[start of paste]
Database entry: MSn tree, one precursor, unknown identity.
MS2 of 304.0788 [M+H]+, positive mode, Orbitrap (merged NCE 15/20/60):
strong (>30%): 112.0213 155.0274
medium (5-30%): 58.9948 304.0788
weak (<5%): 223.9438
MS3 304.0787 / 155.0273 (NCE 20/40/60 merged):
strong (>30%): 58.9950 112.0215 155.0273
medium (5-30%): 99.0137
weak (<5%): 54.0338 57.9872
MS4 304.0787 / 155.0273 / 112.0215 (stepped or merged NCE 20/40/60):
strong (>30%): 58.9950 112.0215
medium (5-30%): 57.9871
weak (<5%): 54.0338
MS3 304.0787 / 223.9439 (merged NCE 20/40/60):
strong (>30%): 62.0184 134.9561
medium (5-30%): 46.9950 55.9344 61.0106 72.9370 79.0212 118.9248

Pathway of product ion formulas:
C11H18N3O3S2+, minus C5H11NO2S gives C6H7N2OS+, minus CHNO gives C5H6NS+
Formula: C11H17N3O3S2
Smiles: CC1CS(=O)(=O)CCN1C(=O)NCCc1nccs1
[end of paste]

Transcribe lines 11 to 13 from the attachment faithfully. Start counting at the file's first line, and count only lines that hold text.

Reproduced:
strong (>30%): 58.9950 112.0215
medium (5-30%): 57.9871
weak (<5%): 54.0338